I have to tell you, those were dark days. After awhile, I started looking for ways to escape my room, even if it was temporarily, so I did some apartment-sitting in the Castro for six weeks. During that time, a friend from college also stayed with me for a bit. She too was living in a cheap but not-quite-satisfactory living situation, and we realized that it’d be way better if the two of us lived together.
I still can’t believe how much I hesitated over this, since the results were so amazing, but I waffled for awhile on whether to try to get out of my lease. Eventually, though I negotiated my way out of it with my landlord (and yes, I did lose money, although it was definitely worth it), and went to stay with my aunt in Mountain View for a month while my friend and I looked for an apartment.
People ask why I chose to live in the East Bay, but when we were looking for places, there was never really any question. If you want to pay less than $1200 for a room, the East Bay is where it’s at.
We were, ideally, looking to pay about $1000 a month or less, and we wanted to live near a BART station, so we started off by looking for $1800-$2000 two-bedroom apartments near the MacArthur and Ashby BARTs in Oakland/Berkeley. And those were, frankly, impossible to find. We’d go to these open houses and there’d be forty other people there, and you just know that one of them makes $150,000 a year and is walking in with a huge deposit and maybe offering to pay more than asking.
I mean, we did all the things that you do. I assembled a little folder with already-filled rental applications and bank statements and pay stubs. And we walked in there with checkbooks ready. But the leasing agents were having none of it. They’d just take our folder (or sometimes refuse to even do that) and then brush us off. The only apartments that we could get were cracker-jack apartments in West Oakland, near MacArthur BART, with tiny windows and laminate floors and whitewashed walls. Not terrible places to live, but not exactly the sort of place you’re thinking of when you’re paying $1000 a month.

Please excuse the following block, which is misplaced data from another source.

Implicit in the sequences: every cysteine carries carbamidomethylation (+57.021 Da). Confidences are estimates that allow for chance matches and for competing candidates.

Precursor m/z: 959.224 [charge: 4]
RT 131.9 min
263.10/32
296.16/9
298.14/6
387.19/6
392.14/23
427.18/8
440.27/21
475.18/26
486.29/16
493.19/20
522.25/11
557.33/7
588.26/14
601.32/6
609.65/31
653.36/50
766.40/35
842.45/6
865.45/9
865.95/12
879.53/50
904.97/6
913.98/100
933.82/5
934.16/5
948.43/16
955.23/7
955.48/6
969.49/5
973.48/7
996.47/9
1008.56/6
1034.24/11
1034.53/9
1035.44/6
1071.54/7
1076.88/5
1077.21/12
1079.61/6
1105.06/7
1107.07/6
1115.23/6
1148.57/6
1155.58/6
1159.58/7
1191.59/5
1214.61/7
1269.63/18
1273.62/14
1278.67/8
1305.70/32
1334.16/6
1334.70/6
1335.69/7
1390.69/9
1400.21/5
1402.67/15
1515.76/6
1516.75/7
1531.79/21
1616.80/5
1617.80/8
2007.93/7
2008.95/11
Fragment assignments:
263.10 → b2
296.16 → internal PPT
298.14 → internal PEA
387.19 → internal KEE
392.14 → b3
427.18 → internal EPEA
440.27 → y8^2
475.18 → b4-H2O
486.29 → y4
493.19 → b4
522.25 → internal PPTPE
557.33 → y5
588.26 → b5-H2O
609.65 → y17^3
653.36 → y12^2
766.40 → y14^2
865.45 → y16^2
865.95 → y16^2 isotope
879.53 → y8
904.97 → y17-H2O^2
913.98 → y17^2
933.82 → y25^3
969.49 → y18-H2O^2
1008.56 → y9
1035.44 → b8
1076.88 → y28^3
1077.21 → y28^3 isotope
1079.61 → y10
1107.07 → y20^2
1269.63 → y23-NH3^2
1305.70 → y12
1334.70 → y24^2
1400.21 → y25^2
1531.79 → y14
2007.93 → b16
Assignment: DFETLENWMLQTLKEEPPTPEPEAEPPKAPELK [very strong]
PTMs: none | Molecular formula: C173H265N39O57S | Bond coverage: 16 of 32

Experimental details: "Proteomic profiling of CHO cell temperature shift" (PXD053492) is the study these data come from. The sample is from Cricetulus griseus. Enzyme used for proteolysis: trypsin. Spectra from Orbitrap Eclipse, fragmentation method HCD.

So eventually, almost against our will, we found ourselves looking at three and four bedroom apartments. In these cases, the understanding was that we’d rent it and then find a roommate afterwards. And, almost immediately, the search became much easier. Although there are fewer three- and four-bedroom apartments available, there appears to be much less demand for them. I assume that’s because lots of two-bedrooms are rented out by couples, whereas there are fewer groups of friends who are organized enough to hunt for an apartment. Also, we found that these apartments were more likely to be rented out directly by landlords (rather than leasing agents) and that it was easier to persuade landlords that we were good and deserving people.
Anyway, in the end, it all worked out. We walked into our current apartment in North Berkeley and immediately loved it. It was an appointment, not an open house, so there was no competition; I wrote a check on the spot, and we secured it easily. The place is at the upper end of our price range, but still doable. And, as I mentioned before, I think it might actually be the best apartment in the Bay Area. I’m paying about 50% more than I was for the old place, but I’m roughly 400% happier. However, I do feel for all the people in the world who don’t have the resources to make that kind of tradeoff =/
All in all, it took us about 6-8 weeks of active searching, but it was still about five months of nomadism before I really found something.
Three Musketeers by Alexander Dumas – I read this right after reading The Count of Monte Cristo, which might’ve been a mistake, since this is a very different sort of book. Where Monte Cristo has a very focused narrative and a strong throughline, Three Musketeers is just a set of loosely connected incidents that I, in most cases, found rather dull. Maybe this was just because none of the characters really charmed me; they all seemed insubstantial and foolish. I got 2/3rds of the way through the book before abandoning it.